Augustine (Gus) Faucher is senior vice president and chief economist of The PNC Financial Services Group, serving as the principal spokesperson on all economic issues for PNC.

Prior to joining PNC as senior macroeconomist in December 2011, Faucher worked for 10 years at Moody’s Analytics (formerly, where he was a director and senior economist. He was responsible for running the firm’s computer model of the U.S. economy, edited a monthly publication on the U.S. economic outlook, covered fiscal and monetary policy, and analyzed various regional economies. Previously, he worked for six years at the U.S. Treasury Department, and taught at the University of Illinois at Urbana-Champaign. He was named senior vice president in March 2015, deputy chief economist in February 2016, and to his current role in April 2017.

Faucher is frequently cited in international, national, and regional media outlets including The Wall Street Journal and The New York Times. He has appeared on ABC World News, CBS Evening News, NBC Nightly News and Nightly Business Report, and is regularly featured on CNBC, CNN and Fox Business. In addition, he appears regularly on CBS Radio, NPR and Marketplace.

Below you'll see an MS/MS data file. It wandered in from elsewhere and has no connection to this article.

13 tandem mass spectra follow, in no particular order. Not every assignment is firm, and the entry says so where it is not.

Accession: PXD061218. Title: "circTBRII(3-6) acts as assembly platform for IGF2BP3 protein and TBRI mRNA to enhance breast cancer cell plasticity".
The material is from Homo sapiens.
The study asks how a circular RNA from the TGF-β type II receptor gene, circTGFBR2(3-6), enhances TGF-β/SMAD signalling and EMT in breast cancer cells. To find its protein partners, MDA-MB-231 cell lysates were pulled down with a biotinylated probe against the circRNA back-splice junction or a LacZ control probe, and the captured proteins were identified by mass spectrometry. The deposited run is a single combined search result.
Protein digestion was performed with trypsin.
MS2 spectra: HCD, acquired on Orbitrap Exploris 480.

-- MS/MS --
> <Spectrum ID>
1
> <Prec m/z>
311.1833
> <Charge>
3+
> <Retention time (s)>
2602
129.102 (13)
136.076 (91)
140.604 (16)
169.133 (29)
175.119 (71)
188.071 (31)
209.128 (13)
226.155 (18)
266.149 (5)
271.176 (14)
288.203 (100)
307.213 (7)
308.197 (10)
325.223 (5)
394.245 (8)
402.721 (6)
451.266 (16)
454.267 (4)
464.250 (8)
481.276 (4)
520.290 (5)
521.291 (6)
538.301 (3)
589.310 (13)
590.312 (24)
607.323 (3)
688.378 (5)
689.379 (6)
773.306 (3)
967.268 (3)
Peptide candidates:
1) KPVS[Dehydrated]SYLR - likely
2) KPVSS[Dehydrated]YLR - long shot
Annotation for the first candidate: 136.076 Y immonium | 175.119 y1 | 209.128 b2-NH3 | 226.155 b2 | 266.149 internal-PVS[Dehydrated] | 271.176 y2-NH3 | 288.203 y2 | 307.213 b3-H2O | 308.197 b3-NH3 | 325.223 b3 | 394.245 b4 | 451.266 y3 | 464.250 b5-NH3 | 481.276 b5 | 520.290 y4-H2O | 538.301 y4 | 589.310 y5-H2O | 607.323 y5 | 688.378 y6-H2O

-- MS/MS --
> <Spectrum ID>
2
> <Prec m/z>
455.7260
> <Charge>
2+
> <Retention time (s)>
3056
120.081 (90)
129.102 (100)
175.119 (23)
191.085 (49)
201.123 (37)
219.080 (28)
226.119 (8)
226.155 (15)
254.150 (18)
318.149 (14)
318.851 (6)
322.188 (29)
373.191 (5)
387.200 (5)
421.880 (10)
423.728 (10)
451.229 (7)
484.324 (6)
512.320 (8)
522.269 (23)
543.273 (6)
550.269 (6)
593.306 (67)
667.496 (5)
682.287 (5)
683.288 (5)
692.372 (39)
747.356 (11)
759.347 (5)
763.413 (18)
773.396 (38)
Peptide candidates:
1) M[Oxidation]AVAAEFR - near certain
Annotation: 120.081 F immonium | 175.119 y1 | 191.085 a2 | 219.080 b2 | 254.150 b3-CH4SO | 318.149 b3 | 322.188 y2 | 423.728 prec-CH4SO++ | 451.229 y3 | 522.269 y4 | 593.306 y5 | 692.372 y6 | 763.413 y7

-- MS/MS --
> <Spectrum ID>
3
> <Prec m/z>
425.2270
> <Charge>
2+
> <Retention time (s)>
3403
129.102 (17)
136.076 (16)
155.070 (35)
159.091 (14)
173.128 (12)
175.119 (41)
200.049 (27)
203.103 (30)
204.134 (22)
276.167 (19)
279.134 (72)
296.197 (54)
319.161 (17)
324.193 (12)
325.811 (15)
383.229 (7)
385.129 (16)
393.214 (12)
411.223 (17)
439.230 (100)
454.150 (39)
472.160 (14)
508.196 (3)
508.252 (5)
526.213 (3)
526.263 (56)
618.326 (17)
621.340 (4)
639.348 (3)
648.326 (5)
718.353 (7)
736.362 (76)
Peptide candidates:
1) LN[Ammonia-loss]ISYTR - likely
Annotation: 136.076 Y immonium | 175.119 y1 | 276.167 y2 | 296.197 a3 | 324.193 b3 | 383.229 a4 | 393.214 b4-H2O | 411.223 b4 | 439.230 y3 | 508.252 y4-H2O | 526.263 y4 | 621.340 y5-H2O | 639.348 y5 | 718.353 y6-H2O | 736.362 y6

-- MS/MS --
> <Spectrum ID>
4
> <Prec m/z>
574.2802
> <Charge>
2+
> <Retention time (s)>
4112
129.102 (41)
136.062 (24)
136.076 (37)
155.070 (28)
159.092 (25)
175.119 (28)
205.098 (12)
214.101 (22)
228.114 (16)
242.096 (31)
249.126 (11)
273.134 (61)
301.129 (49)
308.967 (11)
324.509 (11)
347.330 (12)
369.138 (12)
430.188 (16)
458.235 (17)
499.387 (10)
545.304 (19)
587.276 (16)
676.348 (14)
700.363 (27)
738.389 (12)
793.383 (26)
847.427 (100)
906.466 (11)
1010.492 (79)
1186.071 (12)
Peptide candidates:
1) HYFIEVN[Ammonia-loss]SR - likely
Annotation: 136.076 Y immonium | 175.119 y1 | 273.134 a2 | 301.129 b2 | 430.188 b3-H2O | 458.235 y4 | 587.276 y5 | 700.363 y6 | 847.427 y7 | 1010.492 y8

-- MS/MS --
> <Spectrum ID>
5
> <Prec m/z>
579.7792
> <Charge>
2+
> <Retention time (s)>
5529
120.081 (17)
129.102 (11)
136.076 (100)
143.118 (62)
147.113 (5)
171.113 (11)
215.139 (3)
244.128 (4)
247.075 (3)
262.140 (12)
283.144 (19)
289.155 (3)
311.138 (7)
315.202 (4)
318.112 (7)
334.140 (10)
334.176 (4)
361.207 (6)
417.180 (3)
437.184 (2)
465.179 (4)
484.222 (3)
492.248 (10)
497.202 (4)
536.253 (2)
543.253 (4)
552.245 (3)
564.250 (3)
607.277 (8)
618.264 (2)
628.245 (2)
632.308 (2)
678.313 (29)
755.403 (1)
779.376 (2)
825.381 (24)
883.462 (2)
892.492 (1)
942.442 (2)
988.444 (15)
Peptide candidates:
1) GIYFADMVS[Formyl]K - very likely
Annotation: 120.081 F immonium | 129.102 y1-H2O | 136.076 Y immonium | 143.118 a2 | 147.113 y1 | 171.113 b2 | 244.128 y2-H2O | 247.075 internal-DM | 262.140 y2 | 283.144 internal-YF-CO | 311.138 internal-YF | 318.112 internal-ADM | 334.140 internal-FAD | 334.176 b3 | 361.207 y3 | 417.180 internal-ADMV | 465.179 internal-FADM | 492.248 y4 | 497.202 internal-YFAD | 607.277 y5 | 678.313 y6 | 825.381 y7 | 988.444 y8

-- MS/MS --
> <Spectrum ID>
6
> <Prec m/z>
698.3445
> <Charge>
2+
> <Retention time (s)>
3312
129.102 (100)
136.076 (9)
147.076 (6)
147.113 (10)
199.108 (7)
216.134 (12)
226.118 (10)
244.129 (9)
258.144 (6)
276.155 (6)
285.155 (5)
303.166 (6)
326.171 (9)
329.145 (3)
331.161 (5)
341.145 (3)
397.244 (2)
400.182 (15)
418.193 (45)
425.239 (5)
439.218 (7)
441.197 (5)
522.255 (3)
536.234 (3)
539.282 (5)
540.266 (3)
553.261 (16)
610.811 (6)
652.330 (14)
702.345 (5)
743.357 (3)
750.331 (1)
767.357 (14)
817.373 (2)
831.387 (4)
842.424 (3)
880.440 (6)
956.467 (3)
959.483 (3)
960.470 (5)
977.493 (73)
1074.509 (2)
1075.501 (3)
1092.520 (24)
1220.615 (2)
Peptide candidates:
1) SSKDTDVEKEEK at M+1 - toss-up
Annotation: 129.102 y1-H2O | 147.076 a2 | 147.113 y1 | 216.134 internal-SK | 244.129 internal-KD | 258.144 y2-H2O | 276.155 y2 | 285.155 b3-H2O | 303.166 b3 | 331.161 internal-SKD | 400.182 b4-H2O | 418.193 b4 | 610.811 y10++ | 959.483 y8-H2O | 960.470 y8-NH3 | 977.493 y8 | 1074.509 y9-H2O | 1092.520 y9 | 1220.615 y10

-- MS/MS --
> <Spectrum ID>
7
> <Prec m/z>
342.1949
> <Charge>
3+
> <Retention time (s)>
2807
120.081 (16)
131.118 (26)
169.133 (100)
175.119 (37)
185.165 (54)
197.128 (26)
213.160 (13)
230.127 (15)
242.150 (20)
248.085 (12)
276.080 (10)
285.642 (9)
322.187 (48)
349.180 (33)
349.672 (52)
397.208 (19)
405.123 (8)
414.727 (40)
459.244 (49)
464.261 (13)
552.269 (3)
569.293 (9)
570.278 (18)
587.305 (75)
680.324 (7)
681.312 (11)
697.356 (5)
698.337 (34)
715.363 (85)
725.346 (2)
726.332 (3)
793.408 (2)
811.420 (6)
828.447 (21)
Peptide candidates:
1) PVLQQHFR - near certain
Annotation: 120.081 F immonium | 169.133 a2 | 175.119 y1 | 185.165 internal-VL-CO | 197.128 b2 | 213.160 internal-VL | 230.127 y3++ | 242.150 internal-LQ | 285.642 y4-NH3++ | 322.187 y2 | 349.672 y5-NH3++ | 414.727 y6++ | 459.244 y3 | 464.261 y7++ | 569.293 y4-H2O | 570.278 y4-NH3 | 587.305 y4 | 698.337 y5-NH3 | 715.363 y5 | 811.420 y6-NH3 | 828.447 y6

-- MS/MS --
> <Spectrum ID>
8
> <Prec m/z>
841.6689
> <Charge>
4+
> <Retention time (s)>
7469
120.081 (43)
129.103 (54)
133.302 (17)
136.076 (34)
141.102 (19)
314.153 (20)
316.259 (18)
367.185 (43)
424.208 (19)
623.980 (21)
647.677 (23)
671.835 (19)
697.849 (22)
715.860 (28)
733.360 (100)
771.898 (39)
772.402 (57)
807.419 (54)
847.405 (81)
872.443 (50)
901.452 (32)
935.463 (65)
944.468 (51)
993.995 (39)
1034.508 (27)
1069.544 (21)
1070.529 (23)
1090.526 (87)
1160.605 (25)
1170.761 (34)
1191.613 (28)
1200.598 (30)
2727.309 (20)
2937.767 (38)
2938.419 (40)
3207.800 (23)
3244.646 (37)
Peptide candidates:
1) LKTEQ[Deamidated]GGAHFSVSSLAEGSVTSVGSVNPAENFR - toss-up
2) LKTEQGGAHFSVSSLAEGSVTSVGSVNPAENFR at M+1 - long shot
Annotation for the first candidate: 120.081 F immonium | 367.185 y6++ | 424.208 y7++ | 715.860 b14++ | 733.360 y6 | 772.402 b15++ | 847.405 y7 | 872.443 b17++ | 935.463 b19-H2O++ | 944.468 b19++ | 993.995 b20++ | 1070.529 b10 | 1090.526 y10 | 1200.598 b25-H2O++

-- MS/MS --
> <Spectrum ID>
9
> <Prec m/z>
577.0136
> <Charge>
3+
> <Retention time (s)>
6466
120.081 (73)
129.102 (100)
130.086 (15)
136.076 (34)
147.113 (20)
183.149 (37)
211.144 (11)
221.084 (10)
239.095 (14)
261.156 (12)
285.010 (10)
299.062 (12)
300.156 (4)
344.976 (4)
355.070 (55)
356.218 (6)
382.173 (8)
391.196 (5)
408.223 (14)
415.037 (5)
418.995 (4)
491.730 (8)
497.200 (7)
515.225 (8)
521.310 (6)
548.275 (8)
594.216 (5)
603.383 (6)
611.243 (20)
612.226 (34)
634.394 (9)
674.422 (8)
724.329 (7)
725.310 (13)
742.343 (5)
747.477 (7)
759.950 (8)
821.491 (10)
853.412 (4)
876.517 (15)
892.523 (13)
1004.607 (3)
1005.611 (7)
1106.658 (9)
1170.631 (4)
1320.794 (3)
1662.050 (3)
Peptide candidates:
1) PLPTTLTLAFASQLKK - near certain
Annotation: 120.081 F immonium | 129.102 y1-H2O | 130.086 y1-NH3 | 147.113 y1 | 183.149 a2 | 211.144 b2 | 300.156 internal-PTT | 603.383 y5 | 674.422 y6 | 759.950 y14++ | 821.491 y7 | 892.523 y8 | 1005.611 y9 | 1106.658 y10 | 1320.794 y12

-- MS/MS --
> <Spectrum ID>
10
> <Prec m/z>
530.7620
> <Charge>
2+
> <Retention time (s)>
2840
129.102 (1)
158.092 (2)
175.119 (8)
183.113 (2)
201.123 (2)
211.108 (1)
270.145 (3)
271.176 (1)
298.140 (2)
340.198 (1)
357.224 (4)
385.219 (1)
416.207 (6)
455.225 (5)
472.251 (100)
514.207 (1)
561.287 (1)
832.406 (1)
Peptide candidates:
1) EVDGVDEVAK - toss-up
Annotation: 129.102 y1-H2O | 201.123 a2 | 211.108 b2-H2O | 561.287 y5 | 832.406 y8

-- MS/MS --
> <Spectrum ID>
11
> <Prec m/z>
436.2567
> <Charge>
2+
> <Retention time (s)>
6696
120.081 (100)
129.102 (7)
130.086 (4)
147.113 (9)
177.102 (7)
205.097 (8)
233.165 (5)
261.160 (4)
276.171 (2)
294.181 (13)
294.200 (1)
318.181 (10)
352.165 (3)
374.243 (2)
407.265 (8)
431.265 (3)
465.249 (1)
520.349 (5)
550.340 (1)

Webcast Transcript:

Hi, I'm Gus Faucher, Chief Economist for the PNC Financial Services Group, with a Business Banking Economic Outlook for the fourth quarter of 2022. Interest rates in the United States are increasing as the Federal Reserve raises rates in an effort to cool off economic growth and slow inflation. Both short-term and long-term interest rates have risen as the Fed has raised the Fed Funds Rate, it's key short-term policy rate.

The biggest positive for the U.S. economy in the fourth quarter of 2022 is the very strong labor market. Job growth in 2022 has averaged about 500,000 per month. That's about double the pre-pandemic pace. And as of the third quarter of 2022, employment in the United States is back above its pre-pandemic level. That's remarkable given the 22 million jobs that the U.S. economy lost in March and April of 2020.

However, the labor force in the United States is structurally smaller than it was before the pandemic and businesses are having increasing difficulties in attracting workers. This is the Labor Force Participation Rate, the share of adults 16 and over who are either working or looking for work. You can see that it steadily fell from 2000 on with the retirement of the baby boomers and then plunged with the pandemic. It has come back somewhat since then, but remains well below its pre-pandemic level. There are just simply a lot of people who have dropped out of the labor force with the pandemic and they are not coming back. Which means that this structurally tighter labor market will persist over the longer run and businesses need to rethink about how they are going to attract and retain workers.